by JESS SOLAN, Staff Writer
On Jan 30., President Trump delivered his first State of the Union address in Washington, D.C. Trump’s’ presidency has always sparked a lot of controversy, and onlookers are not typically sure what to expect from him.
“Presidents usually use the State of the Union address to highlight their accomplishments of the previous year and set forth their legislative priorities for the coming year. So while the current president is not as conventional as past presidents, I still figured that he would take this opportunity to do just that,” said Pamela Chasek, Ph.D., a professor in the government department.
“He really didn’t set too many legislative priorities in any amount of detail, with the exception of the four-point immigration plan,” mentioned Chasek, “Unlike previous Republican presidents, he did not urge caution on budget deficits at all. He also didn’t address a number of issues including Russian election meddling, climate change, gun violence, the #MeToo movement, or China.”
While he did include other social issues in his address, Trump seemed to focus more around economics.
“We enacted the biggest tax cuts and reforms in American history,” Trump included.
Though members of the democratic party were not expecting Trump to address topics that were considered more liberal issues, they were still disappointed to see that he did not.
“These things are always very carefully orchestrated,” said Thom Gencarelli, Ph.D, a professor in the communication department. “Those things are left out not for the sake of time, but for the sake of what they do to the whole of the narrative.”
Gencarelli was hoping immigration issues would be further discussed, and is not a supporter of Trump’s policies on immigration. He and others are concerned for the immigrant students on campus, as well as around the country.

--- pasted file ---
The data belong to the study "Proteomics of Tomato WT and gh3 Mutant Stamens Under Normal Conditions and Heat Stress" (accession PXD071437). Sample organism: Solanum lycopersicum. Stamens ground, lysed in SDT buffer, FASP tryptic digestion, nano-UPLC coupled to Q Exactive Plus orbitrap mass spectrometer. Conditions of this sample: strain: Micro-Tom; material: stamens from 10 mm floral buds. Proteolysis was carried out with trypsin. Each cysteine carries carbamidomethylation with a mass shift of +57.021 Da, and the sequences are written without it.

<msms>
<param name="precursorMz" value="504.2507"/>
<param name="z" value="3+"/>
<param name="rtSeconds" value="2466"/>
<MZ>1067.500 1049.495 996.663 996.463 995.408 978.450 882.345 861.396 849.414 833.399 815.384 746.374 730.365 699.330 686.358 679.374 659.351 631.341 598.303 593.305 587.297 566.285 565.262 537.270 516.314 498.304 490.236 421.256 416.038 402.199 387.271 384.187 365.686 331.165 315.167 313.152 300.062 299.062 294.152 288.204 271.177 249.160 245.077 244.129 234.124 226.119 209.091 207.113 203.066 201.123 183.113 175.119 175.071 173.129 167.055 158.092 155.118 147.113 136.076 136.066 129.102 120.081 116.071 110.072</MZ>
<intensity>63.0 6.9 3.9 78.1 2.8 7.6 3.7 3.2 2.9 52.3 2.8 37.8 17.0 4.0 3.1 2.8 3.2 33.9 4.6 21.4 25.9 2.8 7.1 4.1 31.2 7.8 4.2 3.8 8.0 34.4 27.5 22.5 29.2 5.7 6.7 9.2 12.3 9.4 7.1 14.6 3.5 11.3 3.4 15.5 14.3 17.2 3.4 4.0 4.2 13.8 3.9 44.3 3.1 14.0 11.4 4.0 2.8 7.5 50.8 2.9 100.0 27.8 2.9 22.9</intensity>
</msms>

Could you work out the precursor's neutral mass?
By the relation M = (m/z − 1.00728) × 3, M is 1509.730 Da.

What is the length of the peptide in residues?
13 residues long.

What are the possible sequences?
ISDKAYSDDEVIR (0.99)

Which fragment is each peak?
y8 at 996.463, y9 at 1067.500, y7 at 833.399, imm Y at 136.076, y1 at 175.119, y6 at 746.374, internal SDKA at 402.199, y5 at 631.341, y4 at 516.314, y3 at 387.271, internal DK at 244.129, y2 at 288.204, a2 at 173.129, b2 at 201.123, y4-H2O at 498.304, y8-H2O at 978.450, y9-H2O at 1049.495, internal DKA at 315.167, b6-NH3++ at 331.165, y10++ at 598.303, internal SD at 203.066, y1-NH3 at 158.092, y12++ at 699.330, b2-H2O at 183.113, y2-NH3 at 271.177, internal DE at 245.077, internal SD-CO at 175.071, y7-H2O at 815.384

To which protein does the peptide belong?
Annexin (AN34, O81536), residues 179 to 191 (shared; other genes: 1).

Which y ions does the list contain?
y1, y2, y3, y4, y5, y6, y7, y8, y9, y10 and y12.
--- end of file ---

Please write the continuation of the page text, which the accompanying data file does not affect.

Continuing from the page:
“We are in a situation where there is a great deal of uncertainty…With respect to the immigrant student population, how does that kind of thinking affect their being here and trying to [succeed in their education]?” Gencarelli questioned.
Chasek is also concerned for immigration policies’ effects on students, as well as their effects on colleges in America as a whole.
“The most immediate impact on Trump’s policies for students at Manhattan College and colleges around the country are in the number of foreign students. Due to the uncertainty around the travel ban and the issuance of visas to study in the United States, there has already been a 7 percent decline in foreign students enrolling in US universities and a 40 percent decline in students from the Middle East…If they are deported, they will not be able to complete their education. Decreasing enrollments at colleges and universities could lead to cuts in programs, financial aid and increased tuition,” said Chasek.
Alannah Boyle, a senior peace studies and philosophy major, included that she wanted to hear other issues discussed, such as discrimination and sexual assault.
“I think that the State of the Union is always highly watched by a president’s base, and not usually watched by people that don’t agree with them,” said Boyle. “So I think the message probably resonated with his base which was definitely his goal.”
“I thought that the Democratic party was just kind of a mess. There was the people’s State of the Union, there was Joe Kennedy’s response, there was Bernie Sander’s response, so it was kind of hard to say what the Democratic party’s response was [as a whole],” Boyle included.
Chasek was most concerned about one topic in particular.
“He called on Congress to give government agencies the power to oust federal workers, hinting that if they were not loyal to the administration they should be fired. Many interpreted this to be aimed particularly at the Justice Department and the FBI due to the Russia investigation, but if you were to give Federal employees a loyalty litmus test, that undermines the entire purpose of career Federal employees who work to serve the country, not the President. Many work through both Republican and Democratic administrations,” Chasek said.
Chasek may not resonate much with Trump’s address, but she does still encourage ideological diversity among students on campus.
“What is most important at Manhattan College and in other communities is that we don’t let are different beliefs and ideas fracture the sense of community. We must all listen respectfully to each other and, in some cases, agree to disagree. We should open our ears and our minds to perspectives different from our own and do our best to understand.”
Boyle agrees that during this controversial presidency, it is still important that students stay united.
“I think leaning on our LaSallian traditions is very important,” Boyle included, “We’re all Jaspers, we have to protect each other.”